Biletsky has been head of the far-right organization ‘Patriot of Ukraine’ since 2006. According to Viacheslav Likhachev, researcher of xenophobia in Ukraine and far-right movements, the organization is neo-Nazi. It emerged after certain radical members of the Social-National Party rejected the more moderate school which soon rejected neo-Nazi symbols and formed VO Svoboda. Biletsky’s ‘Patriot’ organization, Likhachev says, “propagates anti-liberal and racist views”. He points out that Biletsky was previously involved in criminal activities as well as probably providing political technology services for members of the former ruling Party of the Regions.
One particularly unsavoury period was in the 2000s when Biletsky was closely involved with the Ukrainian Conservative Party. That, in turn, was linked with MAUP, the Inter-Regional Academy of Personnel Management which during those years earned Ukraine notoriety for its aggressively anti-Semitic propaganda. Ironically, MAUP, which disappeared off the scene around 2008, had strong ties with the Moscow Patriarchate which effectively approved its anti-Semitic activities.
In 2008 ‘Patriot of Ukraine’ initiated the creation of the Social National Assembly which Biletsky still heads. On Oct 18, under Biletsky that organization worked together with notorious provocateur Dmytro Korchynsky and his Bratstvo party in causing disturbances outside the SBU [Security Service] building.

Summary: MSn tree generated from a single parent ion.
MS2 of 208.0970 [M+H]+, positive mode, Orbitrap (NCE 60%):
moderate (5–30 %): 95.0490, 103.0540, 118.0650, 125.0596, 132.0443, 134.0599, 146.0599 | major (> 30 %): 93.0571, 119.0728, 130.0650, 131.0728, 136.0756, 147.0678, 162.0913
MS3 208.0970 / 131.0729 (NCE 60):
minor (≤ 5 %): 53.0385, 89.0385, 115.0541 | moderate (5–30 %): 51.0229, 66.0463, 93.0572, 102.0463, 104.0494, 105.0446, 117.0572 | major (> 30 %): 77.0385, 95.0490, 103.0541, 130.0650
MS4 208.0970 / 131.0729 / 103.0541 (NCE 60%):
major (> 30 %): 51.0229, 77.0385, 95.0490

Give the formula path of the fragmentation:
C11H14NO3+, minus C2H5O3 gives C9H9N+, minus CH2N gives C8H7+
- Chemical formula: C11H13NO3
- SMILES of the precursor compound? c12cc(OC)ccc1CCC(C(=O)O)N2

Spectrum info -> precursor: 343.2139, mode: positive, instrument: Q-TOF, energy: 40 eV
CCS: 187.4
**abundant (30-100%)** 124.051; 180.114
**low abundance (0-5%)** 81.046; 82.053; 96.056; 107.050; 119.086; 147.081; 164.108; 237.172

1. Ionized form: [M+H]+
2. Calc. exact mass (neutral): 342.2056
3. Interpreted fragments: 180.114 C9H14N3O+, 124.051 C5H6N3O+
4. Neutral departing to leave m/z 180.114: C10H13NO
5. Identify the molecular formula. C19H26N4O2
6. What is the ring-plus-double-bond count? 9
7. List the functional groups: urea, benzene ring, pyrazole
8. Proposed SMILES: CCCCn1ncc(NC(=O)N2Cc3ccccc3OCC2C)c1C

On Dec 1, 2013 outside the president’s administration on Bankova St, young men with SNA symbols were involved, again together with Korchynsky’s Bratstvo, in provoking the disturbances which the Yanukovych regime used to justify the use of force against the EuroMaidan protesters and to try to present the movement as violent and dangerous.
In keeping with the image Biletsky is cultivating, his ‘programme’ is ultimately succinct: “A strong nation! Honest government! A powerful state!” He says that his aim in parliament would be to ensure ultimate victory in the war “from the rear, from the Verkhovna Rada”.
Biletsky says that the “right-wing movement in Ukraine is fairly monolithic now with all internal contradictions having faded into the background when we gained the opportunity to defend our country. I recently heard the phrase from young guys that we are ourselves the government, at least, military, and our cause is now constructive, not destructive. ”
Biletsky hopes that this can be expanded with the creation of “a mass youth movement based on a healthy lifestyle in all sense of the term”. “This will be all-embracing from patriotic education to a huge number of various sections, sports and not only, historical, military-historical clubs.”
All of this is very close to the far-right movement which Biletsky headed in peacetime. That same organization was violently racist and anti-migrant, and espoused ideas based on race and ‘great-nationhood’.
Asked about these views, Biletsky says that they have taken secondary position because of the war. He does not renounce them.
Yanukovych and his cronies fled the country on Feb 22. There was time only to gain a glimpse of how those who had plundered Ukraine lived before Russia began its undeclared war against Ukraine. It is not surprising that for many the imperative that the old regime should not return to power overrides all other considerations, nor that those who are defending Ukraine are viewed as the best alternative. Let’s hope that many are, but once elected, MPs with a repugnant, intolerant and profoundly undemocratic platform will not always treat their far-right philosophy as “secondary”. Some candidates are a very dangerous alternative.